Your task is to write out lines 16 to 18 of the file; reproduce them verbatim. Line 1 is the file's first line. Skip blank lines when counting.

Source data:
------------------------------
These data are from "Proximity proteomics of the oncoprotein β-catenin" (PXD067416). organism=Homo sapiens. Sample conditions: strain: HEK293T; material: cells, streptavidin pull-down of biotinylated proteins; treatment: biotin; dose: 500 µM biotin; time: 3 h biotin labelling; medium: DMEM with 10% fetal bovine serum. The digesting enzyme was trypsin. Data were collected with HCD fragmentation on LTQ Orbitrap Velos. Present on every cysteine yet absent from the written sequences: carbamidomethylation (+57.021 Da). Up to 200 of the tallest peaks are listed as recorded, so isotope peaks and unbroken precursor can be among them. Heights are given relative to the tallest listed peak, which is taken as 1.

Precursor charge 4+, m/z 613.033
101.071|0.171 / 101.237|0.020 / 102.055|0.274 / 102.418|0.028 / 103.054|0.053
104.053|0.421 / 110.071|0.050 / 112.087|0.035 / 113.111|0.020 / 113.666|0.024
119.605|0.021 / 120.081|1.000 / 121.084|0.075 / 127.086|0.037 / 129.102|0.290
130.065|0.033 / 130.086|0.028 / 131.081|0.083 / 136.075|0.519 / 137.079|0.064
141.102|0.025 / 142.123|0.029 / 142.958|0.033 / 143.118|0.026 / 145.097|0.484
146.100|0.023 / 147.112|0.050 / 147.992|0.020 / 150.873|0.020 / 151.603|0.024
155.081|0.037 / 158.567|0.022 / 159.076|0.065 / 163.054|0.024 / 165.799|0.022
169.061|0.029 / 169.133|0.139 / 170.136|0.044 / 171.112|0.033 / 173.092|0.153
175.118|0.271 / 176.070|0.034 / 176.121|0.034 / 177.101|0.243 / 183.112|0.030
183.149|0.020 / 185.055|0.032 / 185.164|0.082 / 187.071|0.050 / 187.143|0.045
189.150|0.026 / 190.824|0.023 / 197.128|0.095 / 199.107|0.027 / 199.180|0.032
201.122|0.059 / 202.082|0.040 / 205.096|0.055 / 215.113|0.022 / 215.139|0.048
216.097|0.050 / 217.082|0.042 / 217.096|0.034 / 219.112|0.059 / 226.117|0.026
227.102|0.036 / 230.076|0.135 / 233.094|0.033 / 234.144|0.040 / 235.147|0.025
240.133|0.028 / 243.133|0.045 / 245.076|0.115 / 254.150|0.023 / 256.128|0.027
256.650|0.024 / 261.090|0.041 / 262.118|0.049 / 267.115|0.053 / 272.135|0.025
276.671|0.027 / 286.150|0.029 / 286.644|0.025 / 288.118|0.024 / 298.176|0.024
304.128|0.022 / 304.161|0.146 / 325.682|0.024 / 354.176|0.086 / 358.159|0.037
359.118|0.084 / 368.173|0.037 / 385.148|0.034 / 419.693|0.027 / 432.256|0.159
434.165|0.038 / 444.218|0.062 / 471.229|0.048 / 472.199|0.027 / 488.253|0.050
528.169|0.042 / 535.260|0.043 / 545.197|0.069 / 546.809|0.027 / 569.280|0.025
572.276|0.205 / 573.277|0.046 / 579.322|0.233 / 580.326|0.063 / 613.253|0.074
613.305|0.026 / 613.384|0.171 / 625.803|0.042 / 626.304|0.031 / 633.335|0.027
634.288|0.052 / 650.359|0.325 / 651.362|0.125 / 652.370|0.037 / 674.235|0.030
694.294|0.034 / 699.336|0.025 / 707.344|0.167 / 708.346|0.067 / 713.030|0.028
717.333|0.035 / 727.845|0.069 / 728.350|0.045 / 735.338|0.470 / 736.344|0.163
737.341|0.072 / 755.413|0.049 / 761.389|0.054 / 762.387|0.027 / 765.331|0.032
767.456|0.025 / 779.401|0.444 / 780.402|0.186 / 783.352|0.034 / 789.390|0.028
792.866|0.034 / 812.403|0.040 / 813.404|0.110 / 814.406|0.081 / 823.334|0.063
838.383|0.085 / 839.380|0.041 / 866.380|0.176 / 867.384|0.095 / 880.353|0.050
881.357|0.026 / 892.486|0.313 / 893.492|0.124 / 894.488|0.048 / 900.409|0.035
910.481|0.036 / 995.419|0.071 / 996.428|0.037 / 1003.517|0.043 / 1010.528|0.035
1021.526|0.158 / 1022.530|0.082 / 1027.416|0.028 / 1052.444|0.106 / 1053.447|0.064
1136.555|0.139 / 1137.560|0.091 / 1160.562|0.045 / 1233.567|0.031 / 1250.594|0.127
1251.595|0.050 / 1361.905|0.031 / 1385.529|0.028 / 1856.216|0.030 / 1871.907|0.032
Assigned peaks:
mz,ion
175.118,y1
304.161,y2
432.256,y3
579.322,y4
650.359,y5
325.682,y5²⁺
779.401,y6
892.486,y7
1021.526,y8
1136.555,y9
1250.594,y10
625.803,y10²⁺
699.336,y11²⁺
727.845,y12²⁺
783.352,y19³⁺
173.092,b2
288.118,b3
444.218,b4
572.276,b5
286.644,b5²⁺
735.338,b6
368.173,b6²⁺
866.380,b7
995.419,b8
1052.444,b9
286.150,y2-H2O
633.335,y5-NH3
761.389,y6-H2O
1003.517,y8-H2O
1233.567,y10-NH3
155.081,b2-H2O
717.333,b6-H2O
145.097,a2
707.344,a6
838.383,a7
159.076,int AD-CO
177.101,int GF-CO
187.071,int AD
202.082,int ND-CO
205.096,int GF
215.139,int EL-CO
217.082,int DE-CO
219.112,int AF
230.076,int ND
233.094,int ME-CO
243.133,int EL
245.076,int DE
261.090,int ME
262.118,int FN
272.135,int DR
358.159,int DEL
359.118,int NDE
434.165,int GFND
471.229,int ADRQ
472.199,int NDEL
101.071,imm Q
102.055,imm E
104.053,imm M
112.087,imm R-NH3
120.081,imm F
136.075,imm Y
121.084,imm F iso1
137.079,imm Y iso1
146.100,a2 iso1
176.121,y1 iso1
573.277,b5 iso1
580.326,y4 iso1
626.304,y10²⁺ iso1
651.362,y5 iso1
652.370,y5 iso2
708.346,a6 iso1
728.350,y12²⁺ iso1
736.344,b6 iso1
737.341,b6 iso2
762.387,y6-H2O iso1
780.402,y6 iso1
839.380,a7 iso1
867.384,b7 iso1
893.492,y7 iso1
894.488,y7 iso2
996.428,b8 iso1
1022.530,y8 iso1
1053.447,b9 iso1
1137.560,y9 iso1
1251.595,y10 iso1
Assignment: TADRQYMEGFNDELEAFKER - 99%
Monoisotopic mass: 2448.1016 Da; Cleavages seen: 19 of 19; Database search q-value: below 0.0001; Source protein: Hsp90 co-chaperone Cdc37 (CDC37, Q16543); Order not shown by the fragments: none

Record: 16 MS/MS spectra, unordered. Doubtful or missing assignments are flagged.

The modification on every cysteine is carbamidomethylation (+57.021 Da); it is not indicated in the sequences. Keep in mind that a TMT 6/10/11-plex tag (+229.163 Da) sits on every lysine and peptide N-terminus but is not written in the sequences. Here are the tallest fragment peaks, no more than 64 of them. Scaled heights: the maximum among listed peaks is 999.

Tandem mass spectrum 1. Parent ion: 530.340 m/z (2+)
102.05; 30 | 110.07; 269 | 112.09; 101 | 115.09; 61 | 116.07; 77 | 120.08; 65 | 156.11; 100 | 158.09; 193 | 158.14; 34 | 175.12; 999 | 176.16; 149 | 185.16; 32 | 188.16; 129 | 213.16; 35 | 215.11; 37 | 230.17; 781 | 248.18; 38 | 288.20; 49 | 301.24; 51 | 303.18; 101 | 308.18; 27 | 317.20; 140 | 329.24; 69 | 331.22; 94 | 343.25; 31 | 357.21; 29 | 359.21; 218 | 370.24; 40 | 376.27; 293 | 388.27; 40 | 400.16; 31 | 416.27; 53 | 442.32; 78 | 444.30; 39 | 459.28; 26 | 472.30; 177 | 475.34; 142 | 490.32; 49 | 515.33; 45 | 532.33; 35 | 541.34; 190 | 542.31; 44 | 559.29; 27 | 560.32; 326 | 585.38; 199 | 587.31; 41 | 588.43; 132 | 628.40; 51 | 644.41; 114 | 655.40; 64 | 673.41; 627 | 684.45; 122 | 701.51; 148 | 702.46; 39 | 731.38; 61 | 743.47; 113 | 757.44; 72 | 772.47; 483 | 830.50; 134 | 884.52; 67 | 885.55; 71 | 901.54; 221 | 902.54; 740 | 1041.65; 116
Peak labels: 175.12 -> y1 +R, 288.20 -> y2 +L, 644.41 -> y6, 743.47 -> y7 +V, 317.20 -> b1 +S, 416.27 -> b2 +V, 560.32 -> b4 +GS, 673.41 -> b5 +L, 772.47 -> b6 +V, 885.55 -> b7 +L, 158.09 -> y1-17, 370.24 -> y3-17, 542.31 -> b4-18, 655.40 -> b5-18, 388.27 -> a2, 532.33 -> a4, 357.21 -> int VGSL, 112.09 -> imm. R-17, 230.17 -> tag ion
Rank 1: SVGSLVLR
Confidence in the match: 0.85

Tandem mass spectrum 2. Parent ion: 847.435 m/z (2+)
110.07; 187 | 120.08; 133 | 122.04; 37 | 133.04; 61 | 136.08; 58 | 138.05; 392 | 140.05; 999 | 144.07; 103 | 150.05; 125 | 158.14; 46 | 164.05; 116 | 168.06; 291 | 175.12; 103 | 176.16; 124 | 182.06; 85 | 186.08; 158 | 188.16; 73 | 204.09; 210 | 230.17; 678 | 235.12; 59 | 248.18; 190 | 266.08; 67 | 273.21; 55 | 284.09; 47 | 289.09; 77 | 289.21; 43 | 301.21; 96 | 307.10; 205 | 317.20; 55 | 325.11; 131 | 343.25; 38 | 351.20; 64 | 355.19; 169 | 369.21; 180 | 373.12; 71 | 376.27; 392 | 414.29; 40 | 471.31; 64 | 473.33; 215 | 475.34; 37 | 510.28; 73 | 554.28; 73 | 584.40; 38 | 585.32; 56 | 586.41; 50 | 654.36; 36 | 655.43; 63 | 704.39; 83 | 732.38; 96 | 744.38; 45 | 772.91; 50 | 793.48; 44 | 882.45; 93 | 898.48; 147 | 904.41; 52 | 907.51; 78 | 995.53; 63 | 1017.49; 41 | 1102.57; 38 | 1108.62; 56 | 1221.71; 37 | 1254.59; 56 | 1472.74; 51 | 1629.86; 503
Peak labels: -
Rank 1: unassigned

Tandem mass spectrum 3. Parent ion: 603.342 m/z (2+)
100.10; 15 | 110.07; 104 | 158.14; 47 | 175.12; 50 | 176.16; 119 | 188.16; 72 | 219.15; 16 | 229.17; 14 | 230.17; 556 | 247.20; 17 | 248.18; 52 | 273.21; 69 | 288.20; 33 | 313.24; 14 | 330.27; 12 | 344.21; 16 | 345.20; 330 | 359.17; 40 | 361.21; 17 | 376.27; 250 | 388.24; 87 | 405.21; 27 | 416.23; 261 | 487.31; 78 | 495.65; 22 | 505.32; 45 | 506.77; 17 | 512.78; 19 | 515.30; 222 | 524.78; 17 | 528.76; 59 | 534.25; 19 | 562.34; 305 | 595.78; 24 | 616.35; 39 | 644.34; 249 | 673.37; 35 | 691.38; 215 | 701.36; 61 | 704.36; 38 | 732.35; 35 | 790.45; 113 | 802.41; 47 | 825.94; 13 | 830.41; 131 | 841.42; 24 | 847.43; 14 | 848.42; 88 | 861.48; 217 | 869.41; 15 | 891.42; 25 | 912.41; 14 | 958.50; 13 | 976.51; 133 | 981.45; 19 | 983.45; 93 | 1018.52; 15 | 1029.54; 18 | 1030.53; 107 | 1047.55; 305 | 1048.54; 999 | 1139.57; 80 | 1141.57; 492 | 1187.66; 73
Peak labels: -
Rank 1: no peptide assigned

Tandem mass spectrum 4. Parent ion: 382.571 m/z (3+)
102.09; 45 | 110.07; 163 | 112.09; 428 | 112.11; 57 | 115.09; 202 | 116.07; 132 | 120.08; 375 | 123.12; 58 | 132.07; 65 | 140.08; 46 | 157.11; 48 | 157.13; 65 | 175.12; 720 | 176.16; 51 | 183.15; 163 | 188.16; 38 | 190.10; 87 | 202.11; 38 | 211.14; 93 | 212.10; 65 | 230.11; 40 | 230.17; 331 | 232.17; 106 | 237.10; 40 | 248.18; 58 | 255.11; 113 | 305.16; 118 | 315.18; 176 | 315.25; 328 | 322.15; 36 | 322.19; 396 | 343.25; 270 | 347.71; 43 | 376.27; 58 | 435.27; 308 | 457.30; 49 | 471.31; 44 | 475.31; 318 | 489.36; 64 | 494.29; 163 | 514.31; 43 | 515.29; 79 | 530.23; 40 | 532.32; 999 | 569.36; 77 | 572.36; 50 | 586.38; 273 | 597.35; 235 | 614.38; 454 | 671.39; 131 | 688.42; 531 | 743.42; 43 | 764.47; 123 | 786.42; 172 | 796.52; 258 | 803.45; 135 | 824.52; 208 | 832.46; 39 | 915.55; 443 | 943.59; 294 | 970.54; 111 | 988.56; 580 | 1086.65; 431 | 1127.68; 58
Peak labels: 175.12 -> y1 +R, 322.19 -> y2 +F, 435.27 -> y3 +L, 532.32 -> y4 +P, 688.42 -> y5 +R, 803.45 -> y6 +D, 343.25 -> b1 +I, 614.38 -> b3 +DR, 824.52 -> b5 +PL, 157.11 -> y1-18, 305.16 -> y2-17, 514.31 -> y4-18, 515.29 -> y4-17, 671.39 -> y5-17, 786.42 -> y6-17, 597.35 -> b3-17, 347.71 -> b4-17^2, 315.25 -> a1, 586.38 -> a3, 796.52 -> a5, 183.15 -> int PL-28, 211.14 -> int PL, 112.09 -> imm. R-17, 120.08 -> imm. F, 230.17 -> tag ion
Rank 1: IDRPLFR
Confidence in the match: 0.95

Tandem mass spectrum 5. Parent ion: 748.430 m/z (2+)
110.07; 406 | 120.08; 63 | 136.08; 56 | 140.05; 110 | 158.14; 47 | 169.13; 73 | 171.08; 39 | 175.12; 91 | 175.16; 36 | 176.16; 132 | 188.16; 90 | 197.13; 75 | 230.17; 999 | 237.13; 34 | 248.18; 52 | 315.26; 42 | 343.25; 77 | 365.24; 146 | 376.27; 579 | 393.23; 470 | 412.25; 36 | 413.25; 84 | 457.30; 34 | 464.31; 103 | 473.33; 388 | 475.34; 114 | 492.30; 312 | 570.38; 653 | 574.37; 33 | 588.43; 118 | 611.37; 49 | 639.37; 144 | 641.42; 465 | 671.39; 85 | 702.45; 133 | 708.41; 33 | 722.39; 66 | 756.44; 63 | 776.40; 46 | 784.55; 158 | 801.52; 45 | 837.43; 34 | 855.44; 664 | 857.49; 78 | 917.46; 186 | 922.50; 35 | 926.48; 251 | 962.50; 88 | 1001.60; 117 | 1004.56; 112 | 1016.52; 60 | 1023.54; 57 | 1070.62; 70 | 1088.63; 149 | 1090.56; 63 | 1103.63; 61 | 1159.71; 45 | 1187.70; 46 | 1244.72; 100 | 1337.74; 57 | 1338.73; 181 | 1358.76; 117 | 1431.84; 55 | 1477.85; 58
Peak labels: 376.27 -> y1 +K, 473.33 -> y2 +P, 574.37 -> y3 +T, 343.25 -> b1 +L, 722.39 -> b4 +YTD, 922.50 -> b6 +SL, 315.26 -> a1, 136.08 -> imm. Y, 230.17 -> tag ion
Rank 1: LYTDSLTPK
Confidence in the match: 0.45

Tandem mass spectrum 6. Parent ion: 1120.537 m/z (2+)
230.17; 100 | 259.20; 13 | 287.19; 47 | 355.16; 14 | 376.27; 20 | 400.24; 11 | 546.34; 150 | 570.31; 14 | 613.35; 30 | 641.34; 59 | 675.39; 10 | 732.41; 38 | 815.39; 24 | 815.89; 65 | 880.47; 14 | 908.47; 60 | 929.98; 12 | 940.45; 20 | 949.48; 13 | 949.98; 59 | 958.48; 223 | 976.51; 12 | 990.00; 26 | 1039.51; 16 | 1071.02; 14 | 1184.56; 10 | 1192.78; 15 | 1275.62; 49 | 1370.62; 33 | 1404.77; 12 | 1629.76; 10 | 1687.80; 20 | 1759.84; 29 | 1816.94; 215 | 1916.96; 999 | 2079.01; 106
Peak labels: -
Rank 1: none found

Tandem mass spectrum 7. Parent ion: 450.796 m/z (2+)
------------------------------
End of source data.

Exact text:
227.102|0.036 / 230.076|0.135 / 233.094|0.033 / 234.144|0.040 / 235.147|0.025
240.133|0.028 / 243.133|0.045 / 245.076|0.115 / 254.150|0.023 / 256.128|0.027
256.650|0.024 / 261.090|0.041 / 262.118|0.049 / 267.115|0.053 / 272.135|0.025